The German supply chain act explained: How compliance teams can prepare
The German Supply Chain Due Diligence Act — referred to more simply as the German Supply Chain Act or the German Supply Chain Law — came into law in June 2021. It comes into force on January 1, 2023, with an extended remit from January 1, 2024.
Welcoming the passing of the law, Germany’s Labour and Social Affairs Minister, Hubertus Heil said: “We cannot build our prosperity permanently on the exploitation of people, so this law is an important step.”
The legislation has been bubbling since 2019, when a mandatory due-diligence law was first proposed.
The new German supply chain law requires companies to meet extensive obligations to ensure human rights and environmental best practices in their supply chains.
A recent Forbes article identifies the German Supply Chain Act as one of the top supply chain trends to watch as we head toward 2023. Organizations must act swiftly to assess and adapt their supply chain compliance processes and controls to avoid potential fines and restricted market access, reputational damage or even possible lawsuits.
What do you need to know if you’re a compliance professional responsible for your business’s compliance with the new German Supply Chain Act? What exactly does this new supply chain law require? And what steps can your compliance team take now to prepare?
Here we explore:
- What is the German Supply Chain Act?
- Which businesses are in scope?
- Requirements of the law
- How to comply
- How third-party risk management software can make compliance more straightforward and quicker
- Results of noncompliance
What is the German Supply Chain Act?
The German Supply Chain Act (in German, Lieferkettensorgfaltspflichtengesetz, LkSG) requires companies in scope to “make reasonable efforts” to ensure there are no violations of human rights in their own business operations or their supply chain.
The German Supply Chain Act is part of a broader focus on supply chain due diligence, especially around ESG. The EU Supply Chain Directive (more on which below) has also proposed new legislation around corporate sustainability due diligence, tackling issues like forced labor and human rights abuses.
Insurers are increasing rates and limiting coverage in response to potential noncompliance with a growing panoply of ESG legislation. As a result, compliance teams are under growing pressure.
The German Supply Chain Act is a “welcome step towards creating a level playing field for sustainable business operations and managing companies’ social and environmental impacts.” But it also heralds another set of rules that compliance professionals need to understand and obey.
Scope of the German Supply Chain Act
Although the first tranches of the new German supply chain law come into effect in January 2023, some companies are not impacted until January 2024. This is good news for smaller businesses, as they still have time to get to grips with the requirements.
The German Supply Chain Act applies to:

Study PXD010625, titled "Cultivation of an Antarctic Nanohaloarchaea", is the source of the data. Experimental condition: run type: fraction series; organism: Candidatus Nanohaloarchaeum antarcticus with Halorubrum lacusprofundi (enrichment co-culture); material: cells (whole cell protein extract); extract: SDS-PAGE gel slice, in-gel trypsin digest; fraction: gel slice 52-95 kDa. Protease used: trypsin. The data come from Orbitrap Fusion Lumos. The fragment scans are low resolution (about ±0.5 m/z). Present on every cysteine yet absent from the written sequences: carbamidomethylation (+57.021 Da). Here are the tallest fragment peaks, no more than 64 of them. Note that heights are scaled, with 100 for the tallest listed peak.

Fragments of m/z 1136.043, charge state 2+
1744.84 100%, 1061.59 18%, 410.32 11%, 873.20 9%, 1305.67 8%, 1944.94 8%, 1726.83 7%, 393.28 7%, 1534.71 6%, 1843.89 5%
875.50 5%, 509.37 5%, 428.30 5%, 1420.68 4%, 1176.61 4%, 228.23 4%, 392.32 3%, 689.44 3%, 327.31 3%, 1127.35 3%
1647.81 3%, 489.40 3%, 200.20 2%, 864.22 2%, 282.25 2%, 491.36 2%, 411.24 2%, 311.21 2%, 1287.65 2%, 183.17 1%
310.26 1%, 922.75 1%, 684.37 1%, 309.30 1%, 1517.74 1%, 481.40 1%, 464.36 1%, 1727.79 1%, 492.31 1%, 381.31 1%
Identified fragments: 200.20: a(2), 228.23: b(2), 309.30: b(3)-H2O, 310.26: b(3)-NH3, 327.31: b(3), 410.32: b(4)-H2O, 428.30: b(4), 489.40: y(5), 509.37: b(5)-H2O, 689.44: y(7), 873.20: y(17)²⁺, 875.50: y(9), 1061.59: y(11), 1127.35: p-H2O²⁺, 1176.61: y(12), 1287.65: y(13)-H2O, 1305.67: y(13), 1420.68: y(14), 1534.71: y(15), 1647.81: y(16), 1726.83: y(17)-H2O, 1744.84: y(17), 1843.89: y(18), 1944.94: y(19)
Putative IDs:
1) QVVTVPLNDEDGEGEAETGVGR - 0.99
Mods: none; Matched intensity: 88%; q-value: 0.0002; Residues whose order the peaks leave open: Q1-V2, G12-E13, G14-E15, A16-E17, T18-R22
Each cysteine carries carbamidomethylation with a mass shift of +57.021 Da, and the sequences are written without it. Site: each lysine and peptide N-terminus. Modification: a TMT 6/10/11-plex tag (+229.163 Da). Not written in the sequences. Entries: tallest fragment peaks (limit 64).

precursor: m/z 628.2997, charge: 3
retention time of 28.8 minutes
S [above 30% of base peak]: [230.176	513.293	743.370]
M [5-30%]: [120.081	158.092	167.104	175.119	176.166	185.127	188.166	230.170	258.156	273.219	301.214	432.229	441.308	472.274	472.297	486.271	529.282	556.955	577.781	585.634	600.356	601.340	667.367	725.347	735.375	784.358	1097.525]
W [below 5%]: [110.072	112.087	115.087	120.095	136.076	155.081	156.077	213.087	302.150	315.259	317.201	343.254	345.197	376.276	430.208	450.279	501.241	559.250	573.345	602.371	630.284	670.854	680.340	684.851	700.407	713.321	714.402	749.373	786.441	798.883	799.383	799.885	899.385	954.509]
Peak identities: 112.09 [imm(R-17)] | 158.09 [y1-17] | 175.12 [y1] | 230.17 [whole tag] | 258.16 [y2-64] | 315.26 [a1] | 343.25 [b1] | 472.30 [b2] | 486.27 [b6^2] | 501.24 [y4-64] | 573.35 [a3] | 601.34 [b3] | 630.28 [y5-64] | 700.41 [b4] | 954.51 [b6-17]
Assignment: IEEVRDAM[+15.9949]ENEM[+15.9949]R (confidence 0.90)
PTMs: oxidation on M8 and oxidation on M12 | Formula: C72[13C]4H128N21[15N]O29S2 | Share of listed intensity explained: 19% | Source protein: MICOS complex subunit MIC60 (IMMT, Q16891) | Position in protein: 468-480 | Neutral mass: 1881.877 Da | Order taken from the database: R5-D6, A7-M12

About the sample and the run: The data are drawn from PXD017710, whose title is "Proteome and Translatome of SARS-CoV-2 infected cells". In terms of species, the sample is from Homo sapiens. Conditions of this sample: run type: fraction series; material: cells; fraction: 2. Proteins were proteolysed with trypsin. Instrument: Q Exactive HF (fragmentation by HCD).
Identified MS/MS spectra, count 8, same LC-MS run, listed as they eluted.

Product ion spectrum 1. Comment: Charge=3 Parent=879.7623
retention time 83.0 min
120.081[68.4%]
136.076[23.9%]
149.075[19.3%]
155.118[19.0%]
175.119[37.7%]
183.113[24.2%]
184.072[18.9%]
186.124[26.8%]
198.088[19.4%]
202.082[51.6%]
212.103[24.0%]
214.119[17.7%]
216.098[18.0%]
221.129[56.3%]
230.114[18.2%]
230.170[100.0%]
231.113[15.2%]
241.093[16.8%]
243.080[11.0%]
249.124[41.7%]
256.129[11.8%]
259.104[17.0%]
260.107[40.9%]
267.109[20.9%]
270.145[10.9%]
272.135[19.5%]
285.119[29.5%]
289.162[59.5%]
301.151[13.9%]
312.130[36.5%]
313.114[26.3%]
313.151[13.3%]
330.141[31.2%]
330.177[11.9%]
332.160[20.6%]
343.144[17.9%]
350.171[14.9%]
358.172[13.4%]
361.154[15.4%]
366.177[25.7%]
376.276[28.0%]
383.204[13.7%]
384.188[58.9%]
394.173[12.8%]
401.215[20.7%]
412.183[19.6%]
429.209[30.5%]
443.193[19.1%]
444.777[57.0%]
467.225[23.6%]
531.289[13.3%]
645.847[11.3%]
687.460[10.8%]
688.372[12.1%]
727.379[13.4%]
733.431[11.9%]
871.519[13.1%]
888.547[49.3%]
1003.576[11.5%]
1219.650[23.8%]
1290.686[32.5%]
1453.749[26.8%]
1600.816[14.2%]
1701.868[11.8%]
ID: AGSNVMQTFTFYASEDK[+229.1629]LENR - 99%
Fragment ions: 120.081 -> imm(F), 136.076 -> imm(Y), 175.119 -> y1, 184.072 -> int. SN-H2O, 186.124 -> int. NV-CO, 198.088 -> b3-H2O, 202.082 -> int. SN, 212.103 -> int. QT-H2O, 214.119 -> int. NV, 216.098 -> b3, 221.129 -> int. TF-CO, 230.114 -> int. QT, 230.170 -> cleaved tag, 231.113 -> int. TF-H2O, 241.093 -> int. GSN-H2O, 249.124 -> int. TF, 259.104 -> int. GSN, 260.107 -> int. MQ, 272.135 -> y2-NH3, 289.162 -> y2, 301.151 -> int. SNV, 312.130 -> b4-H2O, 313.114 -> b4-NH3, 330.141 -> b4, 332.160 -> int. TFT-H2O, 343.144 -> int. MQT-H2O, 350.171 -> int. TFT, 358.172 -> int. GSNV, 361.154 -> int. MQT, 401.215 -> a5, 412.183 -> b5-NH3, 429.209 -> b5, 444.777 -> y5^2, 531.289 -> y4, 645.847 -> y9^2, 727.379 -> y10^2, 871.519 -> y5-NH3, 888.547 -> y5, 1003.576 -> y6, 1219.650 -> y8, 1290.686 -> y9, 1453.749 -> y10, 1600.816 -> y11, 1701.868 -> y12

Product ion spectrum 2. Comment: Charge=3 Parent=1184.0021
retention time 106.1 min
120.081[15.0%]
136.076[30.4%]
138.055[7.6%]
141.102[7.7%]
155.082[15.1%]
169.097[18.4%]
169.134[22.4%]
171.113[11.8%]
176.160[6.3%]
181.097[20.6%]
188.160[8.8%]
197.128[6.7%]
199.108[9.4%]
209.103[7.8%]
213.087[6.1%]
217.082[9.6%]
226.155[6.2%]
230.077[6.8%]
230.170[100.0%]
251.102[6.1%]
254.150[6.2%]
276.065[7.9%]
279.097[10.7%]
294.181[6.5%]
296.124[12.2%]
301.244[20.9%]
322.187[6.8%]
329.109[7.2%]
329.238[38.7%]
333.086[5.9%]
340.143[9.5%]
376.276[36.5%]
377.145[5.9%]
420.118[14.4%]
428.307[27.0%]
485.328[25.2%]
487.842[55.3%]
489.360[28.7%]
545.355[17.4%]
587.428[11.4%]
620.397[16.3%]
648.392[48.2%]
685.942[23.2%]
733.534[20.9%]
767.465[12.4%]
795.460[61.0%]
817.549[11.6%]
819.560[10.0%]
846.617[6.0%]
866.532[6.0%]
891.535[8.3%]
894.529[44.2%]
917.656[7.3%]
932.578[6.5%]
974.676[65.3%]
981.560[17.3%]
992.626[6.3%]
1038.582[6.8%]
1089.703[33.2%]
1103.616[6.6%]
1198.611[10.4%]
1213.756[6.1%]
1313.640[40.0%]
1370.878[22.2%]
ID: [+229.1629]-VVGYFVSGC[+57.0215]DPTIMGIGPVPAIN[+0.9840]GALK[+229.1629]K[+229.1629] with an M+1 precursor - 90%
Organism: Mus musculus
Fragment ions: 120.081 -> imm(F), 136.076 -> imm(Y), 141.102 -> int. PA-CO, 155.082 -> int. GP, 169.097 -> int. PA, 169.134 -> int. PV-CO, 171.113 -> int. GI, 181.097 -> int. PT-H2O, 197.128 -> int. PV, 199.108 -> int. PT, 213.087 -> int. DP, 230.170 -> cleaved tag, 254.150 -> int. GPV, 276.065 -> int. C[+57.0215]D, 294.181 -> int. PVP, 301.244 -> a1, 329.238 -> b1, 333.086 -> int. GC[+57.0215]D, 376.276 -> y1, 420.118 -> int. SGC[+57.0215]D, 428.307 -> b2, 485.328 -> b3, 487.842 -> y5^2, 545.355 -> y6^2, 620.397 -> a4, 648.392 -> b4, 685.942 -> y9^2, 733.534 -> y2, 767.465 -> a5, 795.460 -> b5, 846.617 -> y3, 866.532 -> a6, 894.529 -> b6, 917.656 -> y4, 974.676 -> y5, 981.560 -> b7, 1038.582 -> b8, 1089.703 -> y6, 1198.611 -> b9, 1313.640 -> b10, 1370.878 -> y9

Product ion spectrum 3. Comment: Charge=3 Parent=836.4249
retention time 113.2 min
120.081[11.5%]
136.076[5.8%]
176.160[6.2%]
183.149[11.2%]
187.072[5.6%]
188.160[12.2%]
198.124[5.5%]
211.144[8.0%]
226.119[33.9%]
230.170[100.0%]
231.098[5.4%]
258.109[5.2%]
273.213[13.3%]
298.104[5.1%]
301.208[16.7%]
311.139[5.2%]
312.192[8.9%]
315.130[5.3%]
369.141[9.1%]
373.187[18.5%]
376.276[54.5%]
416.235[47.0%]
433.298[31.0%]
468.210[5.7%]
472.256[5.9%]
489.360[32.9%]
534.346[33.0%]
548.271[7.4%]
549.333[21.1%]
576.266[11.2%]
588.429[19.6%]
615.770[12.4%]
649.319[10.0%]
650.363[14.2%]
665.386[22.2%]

From 1 January 2023:
- German-based companies with at least 3000 employees
- Foreign companies that operate and employ more than 3000 employees in Germany
From 1 January 2024:
- German-based companies with at least 1000 employees
- Foreign companies that operate and employ more than 1000 employees in Germany
It’s worth noting, in addition to the above:
- Group companies should be included when you calculate your number of employees
- Temporary workers with contracts longer than six months should also be included
- Companies with fewer employees than those listed above may also need to comply with measures in the Act. This is because in-scope organizations must enforce compliance along their supply chain to the best of their ability.
Suppose you supply a company that falls into the categories above. In that case, the said company may require you to comply with the rules as part of your contractual obligations to allow them to meet their obligations.
Does the Act Apply Only to Companies Operating in Germany?
The current Act applies only to German-based businesses or those operating in Germany but is part of a wider move towards greater supply chain visibility and due diligence.
The German Supply Chain Act 2023 is a precursor to the EU Supply Chain Directive, which has broader scope and obligations.
Although still in draft and due for debate in the EU Parliament in 2023, the proposed Directive will apply to more companies than the German law (those with upwards of 500 employees or 250 employees in some sectors). It will also be more stringent, requiring companies to audit their entire supply chain, rather than just direct suppliers.
Therefore, companies across the EU must audit their supply chains and weed out any suppliers or practices that might see them fall short of the EU Directive’s standards. Whether or not you operate in Germany, supply chain due diligence and sustainability are facing increased scrutiny.
Requirements of the German Supply Chain Law
Companies in the scope of the German Supply Chain Act requirements must make reasonable efforts to remove any potential human rights violations from their operations and supply chain. The “reasonable efforts” point is essential, as organizations have no obligation to ensure that violations don’t occur.
The duties cover the following:
- Your own business operations
- Your supply chain including: direct suppliers and any indirect suppliers where you have information that they may not comply with human rights or environmental requirements